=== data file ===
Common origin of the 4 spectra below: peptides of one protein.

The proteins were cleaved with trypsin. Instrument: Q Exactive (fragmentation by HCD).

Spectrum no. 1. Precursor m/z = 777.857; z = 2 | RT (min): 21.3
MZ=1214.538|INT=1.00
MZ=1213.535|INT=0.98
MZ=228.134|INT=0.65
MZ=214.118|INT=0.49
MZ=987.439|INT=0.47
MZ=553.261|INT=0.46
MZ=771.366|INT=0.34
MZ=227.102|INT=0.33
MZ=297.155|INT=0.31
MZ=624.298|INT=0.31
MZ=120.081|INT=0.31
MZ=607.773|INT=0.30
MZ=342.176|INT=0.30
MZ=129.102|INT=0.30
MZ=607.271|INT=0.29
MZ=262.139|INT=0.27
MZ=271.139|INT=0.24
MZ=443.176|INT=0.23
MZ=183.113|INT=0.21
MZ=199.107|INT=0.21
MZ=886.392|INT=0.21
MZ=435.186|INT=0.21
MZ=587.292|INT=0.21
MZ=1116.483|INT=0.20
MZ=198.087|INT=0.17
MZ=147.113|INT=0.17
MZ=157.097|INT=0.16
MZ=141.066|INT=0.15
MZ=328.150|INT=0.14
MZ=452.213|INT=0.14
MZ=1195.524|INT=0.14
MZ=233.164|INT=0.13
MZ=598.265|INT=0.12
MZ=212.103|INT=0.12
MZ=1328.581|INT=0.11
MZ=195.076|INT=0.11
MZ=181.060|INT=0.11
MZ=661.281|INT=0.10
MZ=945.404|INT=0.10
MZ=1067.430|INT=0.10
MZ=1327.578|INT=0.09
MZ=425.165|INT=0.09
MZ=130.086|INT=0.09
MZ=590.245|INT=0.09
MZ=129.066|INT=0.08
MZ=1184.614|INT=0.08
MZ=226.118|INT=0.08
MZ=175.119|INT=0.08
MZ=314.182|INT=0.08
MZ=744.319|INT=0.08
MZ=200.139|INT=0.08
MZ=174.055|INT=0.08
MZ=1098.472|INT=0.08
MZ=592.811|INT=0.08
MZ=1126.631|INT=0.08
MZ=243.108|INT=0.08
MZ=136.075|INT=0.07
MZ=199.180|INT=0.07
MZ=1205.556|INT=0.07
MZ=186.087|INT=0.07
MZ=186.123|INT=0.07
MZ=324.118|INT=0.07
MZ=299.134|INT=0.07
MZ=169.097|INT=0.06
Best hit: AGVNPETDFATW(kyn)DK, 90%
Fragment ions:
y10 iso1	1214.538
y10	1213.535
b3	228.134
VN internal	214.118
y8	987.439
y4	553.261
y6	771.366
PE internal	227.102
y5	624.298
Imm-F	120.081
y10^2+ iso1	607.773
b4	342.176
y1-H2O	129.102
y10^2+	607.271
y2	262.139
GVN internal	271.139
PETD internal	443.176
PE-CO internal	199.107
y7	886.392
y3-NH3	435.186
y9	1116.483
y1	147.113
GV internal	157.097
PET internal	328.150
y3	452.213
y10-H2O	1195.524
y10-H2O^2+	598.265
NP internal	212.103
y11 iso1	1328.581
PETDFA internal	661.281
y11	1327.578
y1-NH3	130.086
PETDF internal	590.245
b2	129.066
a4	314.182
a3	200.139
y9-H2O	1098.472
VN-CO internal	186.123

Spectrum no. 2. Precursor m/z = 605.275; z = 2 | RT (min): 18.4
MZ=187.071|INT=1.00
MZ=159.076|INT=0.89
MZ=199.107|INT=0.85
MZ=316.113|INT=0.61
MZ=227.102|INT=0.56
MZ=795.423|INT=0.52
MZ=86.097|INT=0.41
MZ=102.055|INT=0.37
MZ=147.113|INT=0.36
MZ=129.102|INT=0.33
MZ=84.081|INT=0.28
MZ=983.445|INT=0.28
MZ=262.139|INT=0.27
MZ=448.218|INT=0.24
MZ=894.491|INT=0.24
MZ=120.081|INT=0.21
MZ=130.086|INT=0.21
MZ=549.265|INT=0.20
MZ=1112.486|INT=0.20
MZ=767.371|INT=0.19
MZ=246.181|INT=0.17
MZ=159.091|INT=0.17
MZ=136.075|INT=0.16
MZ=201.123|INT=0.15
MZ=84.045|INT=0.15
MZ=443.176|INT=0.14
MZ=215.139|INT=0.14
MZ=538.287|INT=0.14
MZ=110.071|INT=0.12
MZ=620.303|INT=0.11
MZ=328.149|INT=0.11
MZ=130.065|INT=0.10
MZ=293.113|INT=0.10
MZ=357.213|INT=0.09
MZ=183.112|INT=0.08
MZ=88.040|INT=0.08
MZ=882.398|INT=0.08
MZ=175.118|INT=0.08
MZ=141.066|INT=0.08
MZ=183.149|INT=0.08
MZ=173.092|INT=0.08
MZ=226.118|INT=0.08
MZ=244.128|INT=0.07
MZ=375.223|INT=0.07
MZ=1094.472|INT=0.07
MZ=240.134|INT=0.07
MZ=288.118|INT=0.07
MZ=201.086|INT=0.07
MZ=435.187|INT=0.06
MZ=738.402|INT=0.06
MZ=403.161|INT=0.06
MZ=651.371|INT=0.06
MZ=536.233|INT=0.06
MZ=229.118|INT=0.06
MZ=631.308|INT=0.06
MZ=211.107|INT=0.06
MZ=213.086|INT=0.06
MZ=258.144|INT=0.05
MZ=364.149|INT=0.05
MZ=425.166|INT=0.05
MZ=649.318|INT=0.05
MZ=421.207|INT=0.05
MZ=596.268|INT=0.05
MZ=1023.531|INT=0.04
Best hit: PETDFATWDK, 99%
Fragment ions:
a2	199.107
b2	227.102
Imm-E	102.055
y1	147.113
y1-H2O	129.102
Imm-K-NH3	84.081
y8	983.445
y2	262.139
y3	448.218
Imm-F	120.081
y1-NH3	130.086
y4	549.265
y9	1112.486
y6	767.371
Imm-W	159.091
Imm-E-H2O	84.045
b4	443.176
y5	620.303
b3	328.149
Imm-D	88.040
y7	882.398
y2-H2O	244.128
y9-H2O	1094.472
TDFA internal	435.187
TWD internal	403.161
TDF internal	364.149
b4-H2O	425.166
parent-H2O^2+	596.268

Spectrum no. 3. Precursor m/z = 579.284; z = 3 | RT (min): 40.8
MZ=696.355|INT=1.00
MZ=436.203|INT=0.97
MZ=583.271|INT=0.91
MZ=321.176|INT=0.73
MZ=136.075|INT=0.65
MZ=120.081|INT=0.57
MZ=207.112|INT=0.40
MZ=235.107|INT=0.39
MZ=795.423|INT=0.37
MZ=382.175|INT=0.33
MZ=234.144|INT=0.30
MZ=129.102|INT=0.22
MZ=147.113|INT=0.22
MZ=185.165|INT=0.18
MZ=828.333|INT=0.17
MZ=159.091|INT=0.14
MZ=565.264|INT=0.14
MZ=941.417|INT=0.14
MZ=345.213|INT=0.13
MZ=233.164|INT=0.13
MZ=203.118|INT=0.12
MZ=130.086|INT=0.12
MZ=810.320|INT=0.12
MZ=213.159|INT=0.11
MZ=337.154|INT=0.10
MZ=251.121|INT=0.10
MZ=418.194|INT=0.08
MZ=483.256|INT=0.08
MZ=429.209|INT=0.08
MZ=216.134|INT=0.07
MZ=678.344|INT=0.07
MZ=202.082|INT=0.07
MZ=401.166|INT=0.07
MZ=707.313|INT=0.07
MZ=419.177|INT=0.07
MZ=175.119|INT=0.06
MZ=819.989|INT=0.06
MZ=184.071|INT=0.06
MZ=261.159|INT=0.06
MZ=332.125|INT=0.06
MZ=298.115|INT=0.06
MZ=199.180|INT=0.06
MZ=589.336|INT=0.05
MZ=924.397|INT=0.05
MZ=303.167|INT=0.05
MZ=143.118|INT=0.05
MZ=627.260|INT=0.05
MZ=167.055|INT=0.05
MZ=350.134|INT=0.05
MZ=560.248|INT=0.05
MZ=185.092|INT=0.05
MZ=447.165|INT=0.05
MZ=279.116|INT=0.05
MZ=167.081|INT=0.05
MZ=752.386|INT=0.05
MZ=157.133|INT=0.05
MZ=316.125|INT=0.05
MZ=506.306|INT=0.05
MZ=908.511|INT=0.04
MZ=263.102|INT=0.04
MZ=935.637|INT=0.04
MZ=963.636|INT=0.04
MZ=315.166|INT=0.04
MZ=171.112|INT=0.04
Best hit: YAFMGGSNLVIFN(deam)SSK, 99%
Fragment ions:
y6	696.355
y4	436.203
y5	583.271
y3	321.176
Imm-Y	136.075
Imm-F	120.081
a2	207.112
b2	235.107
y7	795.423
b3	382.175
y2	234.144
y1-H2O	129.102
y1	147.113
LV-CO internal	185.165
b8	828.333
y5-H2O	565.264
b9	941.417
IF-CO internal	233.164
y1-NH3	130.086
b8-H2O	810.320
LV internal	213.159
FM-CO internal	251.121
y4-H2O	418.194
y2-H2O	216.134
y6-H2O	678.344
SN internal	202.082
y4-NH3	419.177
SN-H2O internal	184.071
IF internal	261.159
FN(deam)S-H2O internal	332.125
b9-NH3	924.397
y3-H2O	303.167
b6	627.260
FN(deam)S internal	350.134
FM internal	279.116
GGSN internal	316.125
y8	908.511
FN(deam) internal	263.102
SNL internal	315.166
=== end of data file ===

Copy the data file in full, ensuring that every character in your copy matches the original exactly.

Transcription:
Common origin of the 4 spectra below: peptides of one protein.

The proteins were cleaved with trypsin. Instrument: Q Exactive (fragmentation by HCD).

Spectrum no. 1. Precursor m/z = 777.857; z = 2 | RT (min): 21.3
MZ=1214.538|INT=1.00
MZ=1213.535|INT=0.98
MZ=228.134|INT=0.65
MZ=214.118|INT=0.49
MZ=987.439|INT=0.47
MZ=553.261|INT=0.46
MZ=771.366|INT=0.34
MZ=227.102|INT=0.33
MZ=297.155|INT=0.31
MZ=624.298|INT=0.31
MZ=120.081|INT=0.31
MZ=607.773|INT=0.30
MZ=342.176|INT=0.30
MZ=129.102|INT=0.30
MZ=607.271|INT=0.29
MZ=262.139|INT=0.27
MZ=271.139|INT=0.24
MZ=443.176|INT=0.23
MZ=183.113|INT=0.21
MZ=199.107|INT=0.21
MZ=886.392|INT=0.21
MZ=435.186|INT=0.21
MZ=587.292|INT=0.21
MZ=1116.483|INT=0.20
MZ=198.087|INT=0.17
MZ=147.113|INT=0.17
MZ=157.097|INT=0.16
MZ=141.066|INT=0.15
MZ=328.150|INT=0.14
MZ=452.213|INT=0.14
MZ=1195.524|INT=0.14
MZ=233.164|INT=0.13
MZ=598.265|INT=0.12
MZ=212.103|INT=0.12
MZ=1328.581|INT=0.11
MZ=195.076|INT=0.11
MZ=181.060|INT=0.11
MZ=661.281|INT=0.10
MZ=945.404|INT=0.10
MZ=1067.430|INT=0.10
MZ=1327.578|INT=0.09
MZ=425.165|INT=0.09
MZ=130.086|INT=0.09
MZ=590.245|INT=0.09
MZ=129.066|INT=0.08
MZ=1184.614|INT=0.08
MZ=226.118|INT=0.08
MZ=175.119|INT=0.08
MZ=314.182|INT=0.08
MZ=744.319|INT=0.08
MZ=200.139|INT=0.08
MZ=174.055|INT=0.08
MZ=1098.472|INT=0.08
MZ=592.811|INT=0.08
MZ=1126.631|INT=0.08
MZ=243.108|INT=0.08
MZ=136.075|INT=0.07
MZ=199.180|INT=0.07
MZ=1205.556|INT=0.07
MZ=186.087|INT=0.07
MZ=186.123|INT=0.07
MZ=324.118|INT=0.07
MZ=299.134|INT=0.07
MZ=169.097|INT=0.06
Best hit: AGVNPETDFATW(kyn)DK, 90%
Fragment ions:
y10 iso1	1214.538
y10	1213.535
b3	228.134
VN internal	214.118
y8	987.439
y4	553.261
y6	771.366
PE internal	227.102
y5	624.298
Imm-F	120.081
y10^2+ iso1	607.773
b4	342.176
y1-H2O	129.102
y10^2+	607.271
y2	262.139
GVN internal	271.139
PETD internal	443.176
PE-CO internal	199.107
y7	886.392
y3-NH3	435.186
y9	1116.483
y1	147.113
GV internal	157.097
PET internal	328.150
y3	452.213
y10-H2O	1195.524
y10-H2O^2+	598.265
NP internal	212.103
y11 iso1	1328.581
PETDFA internal	661.281
y11	1327.578
y1-NH3	130.086
PETDF internal	590.245
b2	129.066
a4	314.182
a3	200.139
y9-H2O	1098.472
VN-CO internal	186.123

Spectrum no. 2. Precursor m/z = 605.275; z = 2 | RT (min): 18.4
MZ=187.071|INT=1.00
MZ=159.076|INT=0.89
MZ=199.107|INT=0.85
MZ=316.113|INT=0.61
MZ=227.102|INT=0.56
MZ=795.423|INT=0.52
MZ=86.097|INT=0.41
MZ=102.055|INT=0.37
MZ=147.113|INT=0.36
MZ=129.102|INT=0.33
MZ=84.081|INT=0.28
MZ=983.445|INT=0.28
MZ=262.139|INT=0.27
MZ=448.218|INT=0.24
MZ=894.491|INT=0.24
MZ=120.081|INT=0.21
MZ=130.086|INT=0.21
MZ=549.265|INT=0.20
MZ=1112.486|INT=0.20
MZ=767.371|INT=0.19
MZ=246.181|INT=0.17
MZ=159.091|INT=0.17
MZ=136.075|INT=0.16
MZ=201.123|INT=0.15
MZ=84.045|INT=0.15
MZ=443.176|INT=0.14
MZ=215.139|INT=0.14
MZ=538.287|INT=0.14
MZ=110.071|INT=0.12
MZ=620.303|INT=0.11
MZ=328.149|INT=0.11
MZ=130.065|INT=0.10
MZ=293.113|INT=0.10
MZ=357.213|INT=0.09
MZ=183.112|INT=0.08
MZ=88.040|INT=0.08
MZ=882.398|INT=0.08
MZ=175.118|INT=0.08
MZ=141.066|INT=0.08
MZ=183.149|INT=0.08
MZ=173.092|INT=0.08
MZ=226.118|INT=0.08
MZ=244.128|INT=0.07
MZ=375.223|INT=0.07
MZ=1094.472|INT=0.07
MZ=240.134|INT=0.07
MZ=288.118|INT=0.07
MZ=201.086|INT=0.07
MZ=435.187|INT=0.06
MZ=738.402|INT=0.06
MZ=403.161|INT=0.06
MZ=651.371|INT=0.06
MZ=536.233|INT=0.06
MZ=229.118|INT=0.06
MZ=631.308|INT=0.06
MZ=211.107|INT=0.06
MZ=213.086|INT=0.06
MZ=258.144|INT=0.05
MZ=364.149|INT=0.05
MZ=425.166|INT=0.05
MZ=649.318|INT=0.05
MZ=421.207|INT=0.05
MZ=596.268|INT=0.05
MZ=1023.531|INT=0.04
Best hit: PETDFATWDK, 99%
Fragment ions:
a2	199.107
b2	227.102
Imm-E	102.055
y1	147.113
y1-H2O	129.102
Imm-K-NH3	84.081
y8	983.445
y2	262.139
y3	448.218
Imm-F	120.081
y1-NH3	130.086
y4	549.265
y9	1112.486
y6	767.371
Imm-W	159.091
Imm-E-H2O	84.045
b4	443.176
y5	620.303
b3	328.149
Imm-D	88.040
y7	882.398
y2-H2O	244.128
y9-H2O	1094.472
TDFA internal	435.187
TWD internal	403.161
TDF internal	364.149
b4-H2O	425.166
parent-H2O^2+	596.268

Spectrum no. 3. Precursor m/z = 579.284; z = 3 | RT (min): 40.8
MZ=696.355|INT=1.00
MZ=436.203|INT=0.97
MZ=583.271|INT=0.91
MZ=321.176|INT=0.73
MZ=136.075|INT=0.65
MZ=120.081|INT=0.57
MZ=207.112|INT=0.40
MZ=235.107|INT=0.39
MZ=795.423|INT=0.37
MZ=382.175|INT=0.33
MZ=234.144|INT=0.30
MZ=129.102|INT=0.22
MZ=147.113|INT=0.22
MZ=185.165|INT=0.18
MZ=828.333|INT=0.17
MZ=159.091|INT=0.14
MZ=565.264|INT=0.14
MZ=941.417|INT=0.14
MZ=345.213|INT=0.13
MZ=233.164|INT=0.13
MZ=203.118|INT=0.12
MZ=130.086|INT=0.12
MZ=810.320|INT=0.12
MZ=213.159|INT=0.11
MZ=337.154|INT=0.10
MZ=251.121|INT=0.10
MZ=418.194|INT=0.08
MZ=483.256|INT=0.08
MZ=429.209|INT=0.08
MZ=216.134|INT=0.07
MZ=678.344|INT=0.07
MZ=202.082|INT=0.07
MZ=401.166|INT=0.07
MZ=707.313|INT=0.07
MZ=419.177|INT=0.07
MZ=175.119|INT=0.06
MZ=819.989|INT=0.06
MZ=184.071|INT=0.06
MZ=261.159|INT=0.06
MZ=332.125|INT=0.06
MZ=298.115|INT=0.06
MZ=199.180|INT=0.06
MZ=589.336|INT=0.05
MZ=924.397|INT=0.05
MZ=303.167|INT=0.05
MZ=143.118|INT=0.05
MZ=627.260|INT=0.05
MZ=167.055|INT=0.05
MZ=350.134|INT=0.05
MZ=560.248|INT=0.05
MZ=185.092|INT=0.05
MZ=447.165|INT=0.05
MZ=279.116|INT=0.05
MZ=167.081|INT=0.05
MZ=752.386|INT=0.05
MZ=157.133|INT=0.05
MZ=316.125|INT=0.05
MZ=506.306|INT=0.05
MZ=908.511|INT=0.04
MZ=263.102|INT=0.04
MZ=935.637|INT=0.04
MZ=963.636|INT=0.04
MZ=315.166|INT=0.04
MZ=171.112|INT=0.04
Best hit: YAFMGGSNLVIFN(deam)SSK, 99%
Fragment ions:
y6	696.355
y4	436.203
y5	583.271
y3	321.176
Imm-Y	136.075
Imm-F	120.081
a2	207.112
b2	235.107
y7	795.423
b3	382.175
y2	234.144
y1-H2O	129.102
y1	147.113
LV-CO internal	185.165
b8	828.333
y5-H2O	565.264
b9	941.417
IF-CO internal	233.164
y1-NH3	130.086
b8-H2O	810.320
LV internal	213.159
FM-CO internal	251.121
y4-H2O	418.194
y2-H2O	216.134
y6-H2O	678.344
SN internal	202.082
y4-NH3	419.177
SN-H2O internal	184.071
IF internal	261.159
FN(deam)S-H2O internal	332.125
b9-NH3	924.397
y3-H2O	303.167
b6	627.260
FN(deam)S internal	350.134
FM internal	279.116
GGSN internal	316.125
y8	908.511
FN(deam) internal	263.102
SNL internal	315.166